Study Aims and Hypotheses

The current work aimed to extend the work of Mao et al. (2016) regarding flow and a person’s identity on the individual level, to a social identity level. As indicated by Sharp et al. (2007), a multi-national design is important for an understanding of the generalizability of models of identity development. Accordingly, we carried out a multi-national study, in which we explored the association between individuals’ flow experience and perceived social identity, as a result of engagement in four different self-defining group activities (i.e., Activity 1, 2, 3, 4) based on four combinations of skills and challenges. In order to realize this objective, this study was oriented by the following hypotheses.

H1: We anticipated that an individual’s perceived flow or social identity would neither be influenced by participant’s gender nor by age, when one engages in his/her reported group self-defining activities.

H2: According to the above reasoning, we predicted a main effect of the differentially self-defining, group activities on both participants’ perceived flow and social identity. These self-defining, group activities derived from the combinations of participants’ perceived skills (low vs. high) and (low vs. high) challenges.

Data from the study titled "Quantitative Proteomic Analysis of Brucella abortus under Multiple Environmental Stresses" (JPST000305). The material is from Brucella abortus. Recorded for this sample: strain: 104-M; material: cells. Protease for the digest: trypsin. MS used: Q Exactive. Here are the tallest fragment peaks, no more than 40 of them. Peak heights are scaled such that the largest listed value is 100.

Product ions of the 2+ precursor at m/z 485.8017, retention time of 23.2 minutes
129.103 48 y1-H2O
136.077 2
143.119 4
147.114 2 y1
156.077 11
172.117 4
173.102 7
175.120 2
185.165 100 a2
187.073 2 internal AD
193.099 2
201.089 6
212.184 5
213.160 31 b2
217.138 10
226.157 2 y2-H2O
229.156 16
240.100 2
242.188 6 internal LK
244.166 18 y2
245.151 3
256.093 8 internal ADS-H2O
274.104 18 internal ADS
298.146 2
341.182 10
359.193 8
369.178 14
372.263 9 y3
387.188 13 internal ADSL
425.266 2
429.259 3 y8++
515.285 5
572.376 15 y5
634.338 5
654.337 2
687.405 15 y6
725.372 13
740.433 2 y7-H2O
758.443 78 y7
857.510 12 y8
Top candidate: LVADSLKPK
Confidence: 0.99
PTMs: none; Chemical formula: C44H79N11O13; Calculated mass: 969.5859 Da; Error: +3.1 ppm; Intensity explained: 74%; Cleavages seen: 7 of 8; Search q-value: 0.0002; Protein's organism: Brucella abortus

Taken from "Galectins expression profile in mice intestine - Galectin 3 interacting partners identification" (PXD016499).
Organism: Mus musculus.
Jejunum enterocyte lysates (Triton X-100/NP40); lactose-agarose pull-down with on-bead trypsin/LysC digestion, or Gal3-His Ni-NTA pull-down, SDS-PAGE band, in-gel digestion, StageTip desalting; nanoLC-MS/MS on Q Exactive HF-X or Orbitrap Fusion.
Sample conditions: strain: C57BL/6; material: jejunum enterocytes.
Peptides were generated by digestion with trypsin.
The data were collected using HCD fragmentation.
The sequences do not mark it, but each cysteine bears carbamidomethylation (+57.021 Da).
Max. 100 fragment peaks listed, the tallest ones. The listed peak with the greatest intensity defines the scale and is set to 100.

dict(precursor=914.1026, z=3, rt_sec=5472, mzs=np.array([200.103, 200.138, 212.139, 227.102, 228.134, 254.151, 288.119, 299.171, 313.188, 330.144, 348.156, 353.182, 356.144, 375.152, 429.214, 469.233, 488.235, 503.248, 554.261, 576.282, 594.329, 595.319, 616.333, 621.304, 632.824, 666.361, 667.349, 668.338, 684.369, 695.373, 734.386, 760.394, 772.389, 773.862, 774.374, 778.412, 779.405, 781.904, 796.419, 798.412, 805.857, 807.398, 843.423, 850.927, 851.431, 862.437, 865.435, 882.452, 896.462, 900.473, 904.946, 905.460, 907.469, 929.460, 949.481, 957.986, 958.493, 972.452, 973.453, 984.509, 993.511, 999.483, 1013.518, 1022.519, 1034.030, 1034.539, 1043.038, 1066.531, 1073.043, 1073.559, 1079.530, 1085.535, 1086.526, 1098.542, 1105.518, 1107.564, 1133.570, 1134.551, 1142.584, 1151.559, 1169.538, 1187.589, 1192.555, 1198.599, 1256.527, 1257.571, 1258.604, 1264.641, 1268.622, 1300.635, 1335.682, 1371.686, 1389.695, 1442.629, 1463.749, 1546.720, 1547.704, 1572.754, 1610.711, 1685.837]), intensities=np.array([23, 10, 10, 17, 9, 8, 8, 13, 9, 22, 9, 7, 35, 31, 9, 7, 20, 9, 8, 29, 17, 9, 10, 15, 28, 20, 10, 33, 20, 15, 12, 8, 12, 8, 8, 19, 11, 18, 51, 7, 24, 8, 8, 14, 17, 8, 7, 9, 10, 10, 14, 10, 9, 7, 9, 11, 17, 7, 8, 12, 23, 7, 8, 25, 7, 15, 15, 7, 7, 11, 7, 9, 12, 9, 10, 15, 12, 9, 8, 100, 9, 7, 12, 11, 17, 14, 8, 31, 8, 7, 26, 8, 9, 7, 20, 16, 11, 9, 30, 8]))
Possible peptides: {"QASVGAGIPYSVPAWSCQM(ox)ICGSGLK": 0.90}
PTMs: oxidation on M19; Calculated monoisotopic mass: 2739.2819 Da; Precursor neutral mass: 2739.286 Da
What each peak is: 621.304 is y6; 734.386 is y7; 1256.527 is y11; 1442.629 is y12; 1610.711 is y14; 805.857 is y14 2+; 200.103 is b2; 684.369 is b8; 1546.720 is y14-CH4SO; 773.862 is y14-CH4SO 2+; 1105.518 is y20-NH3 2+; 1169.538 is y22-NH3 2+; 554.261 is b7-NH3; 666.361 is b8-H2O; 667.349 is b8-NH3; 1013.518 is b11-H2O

H3: Crucially for the present purpose, we anticipated flow to positively correlate with perceived social identity when engaging in self-defining group activities.

Materials and Methods

Materials

Standard and specific scales were utilized to measure both flow and social identity, for each of the four different activities elicited by combinations of different levels of skills (low vs. high) and challenges (low vs. high). The instrument delivered by means of a self-report questionnaire consisted of three sections (See Supplementary Data Sheet 1). The first section included two open questions asking for generation of group self-defining activities. The second section was comprised of fifteen multiple-choice questions regarding flow experience and social identity. Most items were positively worded to express the presence of flow experience and perceived social identity, except one negatively worded item that was reverse coded. Responses were made on a 5-point Likert-type scale with answers ranging from “Not at all characteristic of me” to “Completely characteristic of me”. Finally, the third section was comprised of ten questions assessing participants’ social-demographic backgrounds.